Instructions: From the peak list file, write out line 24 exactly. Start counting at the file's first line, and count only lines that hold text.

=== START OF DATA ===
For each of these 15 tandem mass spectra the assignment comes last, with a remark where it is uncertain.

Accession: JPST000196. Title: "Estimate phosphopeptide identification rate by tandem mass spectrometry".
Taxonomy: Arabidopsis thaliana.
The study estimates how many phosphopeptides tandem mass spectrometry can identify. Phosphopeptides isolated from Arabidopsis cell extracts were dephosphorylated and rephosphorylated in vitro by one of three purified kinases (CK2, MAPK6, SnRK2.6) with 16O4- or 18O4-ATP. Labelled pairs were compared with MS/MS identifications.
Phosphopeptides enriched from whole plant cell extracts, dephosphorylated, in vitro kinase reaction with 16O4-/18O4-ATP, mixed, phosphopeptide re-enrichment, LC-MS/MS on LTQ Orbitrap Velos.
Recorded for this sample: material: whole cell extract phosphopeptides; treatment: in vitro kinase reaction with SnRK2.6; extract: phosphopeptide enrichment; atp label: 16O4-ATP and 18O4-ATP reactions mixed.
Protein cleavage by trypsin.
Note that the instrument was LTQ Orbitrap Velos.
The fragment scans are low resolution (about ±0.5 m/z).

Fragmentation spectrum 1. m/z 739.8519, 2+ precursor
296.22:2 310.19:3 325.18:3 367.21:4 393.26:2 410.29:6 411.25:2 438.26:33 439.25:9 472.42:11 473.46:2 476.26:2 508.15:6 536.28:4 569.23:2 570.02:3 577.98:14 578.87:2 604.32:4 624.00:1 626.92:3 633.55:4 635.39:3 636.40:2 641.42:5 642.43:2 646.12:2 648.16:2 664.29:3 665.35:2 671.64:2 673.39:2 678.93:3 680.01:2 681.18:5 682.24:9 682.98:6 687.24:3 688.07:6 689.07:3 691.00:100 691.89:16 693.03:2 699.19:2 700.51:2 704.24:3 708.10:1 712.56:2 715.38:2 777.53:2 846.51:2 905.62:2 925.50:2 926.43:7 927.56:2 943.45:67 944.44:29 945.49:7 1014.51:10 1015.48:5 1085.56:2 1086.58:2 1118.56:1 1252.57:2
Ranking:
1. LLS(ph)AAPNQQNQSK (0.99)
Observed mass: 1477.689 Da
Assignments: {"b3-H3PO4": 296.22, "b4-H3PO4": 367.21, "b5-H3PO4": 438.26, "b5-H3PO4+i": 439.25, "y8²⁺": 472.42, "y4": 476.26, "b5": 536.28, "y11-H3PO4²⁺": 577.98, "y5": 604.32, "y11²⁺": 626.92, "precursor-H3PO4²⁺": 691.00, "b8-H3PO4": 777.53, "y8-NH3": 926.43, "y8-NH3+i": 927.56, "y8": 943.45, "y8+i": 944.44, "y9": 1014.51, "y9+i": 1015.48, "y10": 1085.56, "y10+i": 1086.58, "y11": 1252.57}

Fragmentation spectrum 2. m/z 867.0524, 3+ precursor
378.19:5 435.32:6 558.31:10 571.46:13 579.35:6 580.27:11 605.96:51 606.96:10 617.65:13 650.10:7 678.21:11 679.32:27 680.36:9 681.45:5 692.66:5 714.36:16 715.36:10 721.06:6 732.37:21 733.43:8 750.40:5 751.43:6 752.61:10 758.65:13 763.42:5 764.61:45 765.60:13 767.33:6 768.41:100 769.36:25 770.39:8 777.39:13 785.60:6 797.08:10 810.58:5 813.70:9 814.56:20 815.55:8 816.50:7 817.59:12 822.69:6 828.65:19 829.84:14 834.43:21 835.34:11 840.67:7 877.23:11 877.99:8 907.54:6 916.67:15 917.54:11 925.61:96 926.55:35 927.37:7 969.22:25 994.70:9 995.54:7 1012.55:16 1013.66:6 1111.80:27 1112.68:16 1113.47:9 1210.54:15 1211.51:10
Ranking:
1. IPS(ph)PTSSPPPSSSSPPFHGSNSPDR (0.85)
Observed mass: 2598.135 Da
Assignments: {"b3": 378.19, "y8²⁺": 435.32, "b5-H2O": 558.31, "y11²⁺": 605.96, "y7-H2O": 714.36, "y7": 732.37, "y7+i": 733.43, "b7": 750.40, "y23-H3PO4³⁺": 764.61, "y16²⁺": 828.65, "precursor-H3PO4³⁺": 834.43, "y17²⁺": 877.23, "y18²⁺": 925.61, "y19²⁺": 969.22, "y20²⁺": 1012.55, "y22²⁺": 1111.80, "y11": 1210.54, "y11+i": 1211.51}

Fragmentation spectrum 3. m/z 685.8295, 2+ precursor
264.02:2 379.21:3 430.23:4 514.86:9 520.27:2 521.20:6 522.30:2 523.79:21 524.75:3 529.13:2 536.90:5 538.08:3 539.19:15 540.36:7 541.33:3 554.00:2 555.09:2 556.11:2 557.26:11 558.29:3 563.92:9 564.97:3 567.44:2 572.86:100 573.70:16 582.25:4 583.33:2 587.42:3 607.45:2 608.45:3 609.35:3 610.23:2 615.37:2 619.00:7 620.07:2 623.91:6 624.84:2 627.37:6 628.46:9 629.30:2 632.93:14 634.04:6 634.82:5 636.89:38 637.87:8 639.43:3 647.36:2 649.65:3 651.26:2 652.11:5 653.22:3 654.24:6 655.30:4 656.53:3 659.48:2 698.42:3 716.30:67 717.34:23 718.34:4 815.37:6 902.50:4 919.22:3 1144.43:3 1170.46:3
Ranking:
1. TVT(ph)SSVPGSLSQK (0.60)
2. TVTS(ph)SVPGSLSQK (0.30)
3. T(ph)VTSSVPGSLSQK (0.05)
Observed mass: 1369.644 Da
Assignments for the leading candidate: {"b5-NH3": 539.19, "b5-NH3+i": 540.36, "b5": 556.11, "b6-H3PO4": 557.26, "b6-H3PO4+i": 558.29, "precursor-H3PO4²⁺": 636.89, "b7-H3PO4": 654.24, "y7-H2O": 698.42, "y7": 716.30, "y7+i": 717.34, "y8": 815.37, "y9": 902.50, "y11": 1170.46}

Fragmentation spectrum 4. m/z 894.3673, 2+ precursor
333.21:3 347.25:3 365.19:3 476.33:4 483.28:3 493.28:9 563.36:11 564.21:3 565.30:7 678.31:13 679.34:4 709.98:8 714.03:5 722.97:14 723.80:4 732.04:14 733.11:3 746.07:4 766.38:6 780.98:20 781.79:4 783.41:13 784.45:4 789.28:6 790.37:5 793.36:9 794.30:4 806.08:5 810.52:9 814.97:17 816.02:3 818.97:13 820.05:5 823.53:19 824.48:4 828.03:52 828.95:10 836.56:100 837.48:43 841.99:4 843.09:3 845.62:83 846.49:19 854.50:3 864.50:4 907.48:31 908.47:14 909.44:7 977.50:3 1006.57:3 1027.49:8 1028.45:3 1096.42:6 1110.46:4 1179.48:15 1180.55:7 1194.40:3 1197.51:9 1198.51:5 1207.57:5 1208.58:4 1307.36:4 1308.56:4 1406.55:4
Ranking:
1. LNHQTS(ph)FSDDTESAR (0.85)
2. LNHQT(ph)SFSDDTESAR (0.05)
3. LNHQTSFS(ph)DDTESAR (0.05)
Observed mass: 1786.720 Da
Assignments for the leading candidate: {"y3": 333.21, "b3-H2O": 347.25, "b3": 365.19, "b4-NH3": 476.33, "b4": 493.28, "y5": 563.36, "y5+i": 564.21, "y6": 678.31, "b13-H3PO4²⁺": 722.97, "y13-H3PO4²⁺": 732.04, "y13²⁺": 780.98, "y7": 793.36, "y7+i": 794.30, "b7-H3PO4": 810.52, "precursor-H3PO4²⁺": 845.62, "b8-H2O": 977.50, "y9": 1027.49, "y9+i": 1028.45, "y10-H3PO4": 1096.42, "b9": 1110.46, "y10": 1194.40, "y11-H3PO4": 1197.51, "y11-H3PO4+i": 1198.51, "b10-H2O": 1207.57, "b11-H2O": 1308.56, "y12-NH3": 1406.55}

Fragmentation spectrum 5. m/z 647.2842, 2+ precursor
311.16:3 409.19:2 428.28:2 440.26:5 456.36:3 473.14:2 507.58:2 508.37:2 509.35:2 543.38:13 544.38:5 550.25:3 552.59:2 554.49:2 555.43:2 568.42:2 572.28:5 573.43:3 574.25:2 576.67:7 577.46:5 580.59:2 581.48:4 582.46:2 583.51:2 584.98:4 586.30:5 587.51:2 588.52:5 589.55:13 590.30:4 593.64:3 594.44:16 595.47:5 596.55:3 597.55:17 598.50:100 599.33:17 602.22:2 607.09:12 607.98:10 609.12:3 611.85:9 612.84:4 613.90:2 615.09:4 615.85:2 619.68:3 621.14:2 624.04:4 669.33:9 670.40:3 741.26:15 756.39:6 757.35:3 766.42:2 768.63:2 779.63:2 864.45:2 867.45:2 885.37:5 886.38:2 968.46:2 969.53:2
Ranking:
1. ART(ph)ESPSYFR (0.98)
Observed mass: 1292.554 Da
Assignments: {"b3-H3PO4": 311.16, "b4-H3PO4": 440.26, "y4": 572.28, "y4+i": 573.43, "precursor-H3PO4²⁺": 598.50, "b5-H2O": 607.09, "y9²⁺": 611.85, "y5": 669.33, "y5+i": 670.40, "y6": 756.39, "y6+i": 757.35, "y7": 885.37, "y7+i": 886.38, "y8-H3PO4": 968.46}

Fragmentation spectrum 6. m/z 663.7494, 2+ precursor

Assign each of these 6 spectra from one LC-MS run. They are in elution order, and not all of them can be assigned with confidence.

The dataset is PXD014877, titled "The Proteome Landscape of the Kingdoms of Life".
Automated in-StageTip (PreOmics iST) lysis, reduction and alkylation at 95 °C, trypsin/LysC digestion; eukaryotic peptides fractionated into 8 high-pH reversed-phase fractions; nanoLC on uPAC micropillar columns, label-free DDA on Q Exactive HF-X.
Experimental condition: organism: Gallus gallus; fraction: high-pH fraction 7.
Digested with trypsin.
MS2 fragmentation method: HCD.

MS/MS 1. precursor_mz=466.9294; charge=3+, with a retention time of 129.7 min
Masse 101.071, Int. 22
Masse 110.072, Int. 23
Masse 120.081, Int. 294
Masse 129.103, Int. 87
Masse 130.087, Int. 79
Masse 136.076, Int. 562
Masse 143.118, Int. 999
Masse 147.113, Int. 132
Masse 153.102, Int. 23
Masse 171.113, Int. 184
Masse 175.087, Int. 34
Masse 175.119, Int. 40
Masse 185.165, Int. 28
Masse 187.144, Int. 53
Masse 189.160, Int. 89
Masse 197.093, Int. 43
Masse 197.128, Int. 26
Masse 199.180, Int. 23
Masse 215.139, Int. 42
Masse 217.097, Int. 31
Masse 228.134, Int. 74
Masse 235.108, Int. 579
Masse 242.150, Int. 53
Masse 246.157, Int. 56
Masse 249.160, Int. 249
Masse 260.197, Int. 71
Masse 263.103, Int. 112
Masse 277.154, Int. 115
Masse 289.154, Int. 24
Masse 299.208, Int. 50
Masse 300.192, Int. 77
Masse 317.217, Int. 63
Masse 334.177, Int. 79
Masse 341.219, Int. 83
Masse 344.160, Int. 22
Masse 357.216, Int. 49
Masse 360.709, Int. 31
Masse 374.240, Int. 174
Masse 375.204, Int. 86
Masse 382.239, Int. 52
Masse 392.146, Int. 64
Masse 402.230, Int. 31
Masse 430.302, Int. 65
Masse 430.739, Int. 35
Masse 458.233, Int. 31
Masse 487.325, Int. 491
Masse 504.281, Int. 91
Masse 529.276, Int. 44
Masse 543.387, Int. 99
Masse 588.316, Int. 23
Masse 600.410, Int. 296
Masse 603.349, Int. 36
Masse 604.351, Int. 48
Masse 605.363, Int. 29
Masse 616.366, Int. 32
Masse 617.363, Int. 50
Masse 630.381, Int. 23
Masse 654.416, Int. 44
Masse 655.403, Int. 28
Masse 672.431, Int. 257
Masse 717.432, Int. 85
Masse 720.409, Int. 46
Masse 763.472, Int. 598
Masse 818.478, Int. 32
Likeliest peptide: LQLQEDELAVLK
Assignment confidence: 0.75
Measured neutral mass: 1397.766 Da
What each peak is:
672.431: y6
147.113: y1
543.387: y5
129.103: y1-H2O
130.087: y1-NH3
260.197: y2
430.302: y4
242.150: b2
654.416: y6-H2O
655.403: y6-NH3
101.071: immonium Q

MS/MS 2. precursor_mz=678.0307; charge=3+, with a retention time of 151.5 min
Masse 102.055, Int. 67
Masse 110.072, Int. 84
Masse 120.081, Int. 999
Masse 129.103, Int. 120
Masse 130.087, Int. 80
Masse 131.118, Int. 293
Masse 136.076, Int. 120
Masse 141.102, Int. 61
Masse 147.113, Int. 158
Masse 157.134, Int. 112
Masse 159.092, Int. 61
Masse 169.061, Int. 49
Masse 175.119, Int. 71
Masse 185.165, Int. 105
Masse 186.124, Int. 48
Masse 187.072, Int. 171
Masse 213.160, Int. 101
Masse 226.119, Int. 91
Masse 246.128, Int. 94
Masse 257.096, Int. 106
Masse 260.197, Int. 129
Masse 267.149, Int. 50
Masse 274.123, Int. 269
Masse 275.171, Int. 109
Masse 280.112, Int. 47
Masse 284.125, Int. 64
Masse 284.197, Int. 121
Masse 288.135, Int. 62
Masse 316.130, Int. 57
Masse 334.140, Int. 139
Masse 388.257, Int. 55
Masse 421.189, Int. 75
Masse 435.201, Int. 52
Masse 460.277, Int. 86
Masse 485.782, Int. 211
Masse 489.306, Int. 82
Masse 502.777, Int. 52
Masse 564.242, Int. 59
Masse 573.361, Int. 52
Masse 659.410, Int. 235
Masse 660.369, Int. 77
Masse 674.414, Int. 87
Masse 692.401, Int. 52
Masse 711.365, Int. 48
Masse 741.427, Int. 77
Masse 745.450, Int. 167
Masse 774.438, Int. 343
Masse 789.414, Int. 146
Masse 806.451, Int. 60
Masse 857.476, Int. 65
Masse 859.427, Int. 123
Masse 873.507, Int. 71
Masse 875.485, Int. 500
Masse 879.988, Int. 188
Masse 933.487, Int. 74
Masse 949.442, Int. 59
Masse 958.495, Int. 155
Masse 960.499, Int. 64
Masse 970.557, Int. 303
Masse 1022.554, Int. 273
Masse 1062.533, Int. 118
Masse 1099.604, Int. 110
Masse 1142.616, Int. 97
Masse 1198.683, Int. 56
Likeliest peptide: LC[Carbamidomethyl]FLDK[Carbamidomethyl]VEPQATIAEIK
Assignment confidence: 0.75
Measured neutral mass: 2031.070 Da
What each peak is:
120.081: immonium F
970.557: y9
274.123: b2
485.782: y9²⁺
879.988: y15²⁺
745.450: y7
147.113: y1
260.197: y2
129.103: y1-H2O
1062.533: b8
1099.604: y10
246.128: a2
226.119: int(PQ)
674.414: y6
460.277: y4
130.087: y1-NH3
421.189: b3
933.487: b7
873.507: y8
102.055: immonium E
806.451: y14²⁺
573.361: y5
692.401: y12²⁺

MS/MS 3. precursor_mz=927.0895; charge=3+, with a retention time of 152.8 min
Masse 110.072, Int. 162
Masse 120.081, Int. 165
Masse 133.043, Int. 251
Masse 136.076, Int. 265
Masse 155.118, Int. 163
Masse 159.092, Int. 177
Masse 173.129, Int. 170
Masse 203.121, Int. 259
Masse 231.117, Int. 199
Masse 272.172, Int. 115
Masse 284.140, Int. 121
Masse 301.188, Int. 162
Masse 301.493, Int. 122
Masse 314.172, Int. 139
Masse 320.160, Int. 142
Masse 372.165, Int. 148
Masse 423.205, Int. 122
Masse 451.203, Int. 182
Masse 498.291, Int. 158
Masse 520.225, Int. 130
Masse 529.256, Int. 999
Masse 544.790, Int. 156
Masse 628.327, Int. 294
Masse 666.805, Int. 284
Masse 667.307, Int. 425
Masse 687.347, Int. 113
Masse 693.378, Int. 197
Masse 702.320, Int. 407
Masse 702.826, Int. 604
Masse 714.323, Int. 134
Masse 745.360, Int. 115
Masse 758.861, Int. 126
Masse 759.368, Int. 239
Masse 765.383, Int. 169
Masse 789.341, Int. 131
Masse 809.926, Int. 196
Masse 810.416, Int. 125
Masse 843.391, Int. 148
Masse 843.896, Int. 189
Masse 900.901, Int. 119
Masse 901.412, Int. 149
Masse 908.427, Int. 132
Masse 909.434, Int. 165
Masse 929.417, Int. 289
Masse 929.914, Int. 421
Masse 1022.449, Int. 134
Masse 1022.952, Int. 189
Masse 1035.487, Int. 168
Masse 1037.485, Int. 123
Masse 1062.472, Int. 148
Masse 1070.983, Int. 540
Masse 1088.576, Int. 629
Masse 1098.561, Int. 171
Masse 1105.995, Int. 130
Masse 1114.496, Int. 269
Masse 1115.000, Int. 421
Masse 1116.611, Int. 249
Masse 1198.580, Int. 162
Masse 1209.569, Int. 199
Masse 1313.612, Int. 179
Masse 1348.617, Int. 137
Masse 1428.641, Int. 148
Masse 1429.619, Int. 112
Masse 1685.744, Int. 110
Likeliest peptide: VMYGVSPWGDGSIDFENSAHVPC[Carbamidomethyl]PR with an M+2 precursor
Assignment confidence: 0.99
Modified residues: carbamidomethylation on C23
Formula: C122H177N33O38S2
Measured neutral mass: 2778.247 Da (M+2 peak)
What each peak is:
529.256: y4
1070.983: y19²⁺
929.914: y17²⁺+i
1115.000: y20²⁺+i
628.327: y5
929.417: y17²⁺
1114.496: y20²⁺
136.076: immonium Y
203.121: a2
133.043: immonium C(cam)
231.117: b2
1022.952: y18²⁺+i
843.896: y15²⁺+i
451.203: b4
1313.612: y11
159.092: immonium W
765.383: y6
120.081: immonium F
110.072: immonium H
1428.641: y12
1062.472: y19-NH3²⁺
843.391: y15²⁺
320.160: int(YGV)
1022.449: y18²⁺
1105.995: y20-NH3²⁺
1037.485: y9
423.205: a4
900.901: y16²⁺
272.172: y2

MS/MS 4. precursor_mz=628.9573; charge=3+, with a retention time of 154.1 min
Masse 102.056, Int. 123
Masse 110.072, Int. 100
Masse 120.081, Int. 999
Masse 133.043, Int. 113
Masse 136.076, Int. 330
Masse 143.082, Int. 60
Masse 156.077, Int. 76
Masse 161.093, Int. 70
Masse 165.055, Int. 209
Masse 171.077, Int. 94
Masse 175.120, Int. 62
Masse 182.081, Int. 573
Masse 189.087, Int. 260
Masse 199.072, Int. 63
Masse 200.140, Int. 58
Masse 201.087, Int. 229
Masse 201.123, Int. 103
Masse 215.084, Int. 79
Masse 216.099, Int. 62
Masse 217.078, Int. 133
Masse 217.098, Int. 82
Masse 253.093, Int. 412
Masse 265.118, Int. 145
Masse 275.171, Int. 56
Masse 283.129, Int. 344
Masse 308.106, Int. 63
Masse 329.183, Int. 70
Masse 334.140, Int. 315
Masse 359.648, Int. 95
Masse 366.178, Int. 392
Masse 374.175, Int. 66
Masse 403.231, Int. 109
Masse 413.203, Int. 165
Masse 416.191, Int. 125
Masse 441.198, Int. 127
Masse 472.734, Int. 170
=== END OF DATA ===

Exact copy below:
Ranking: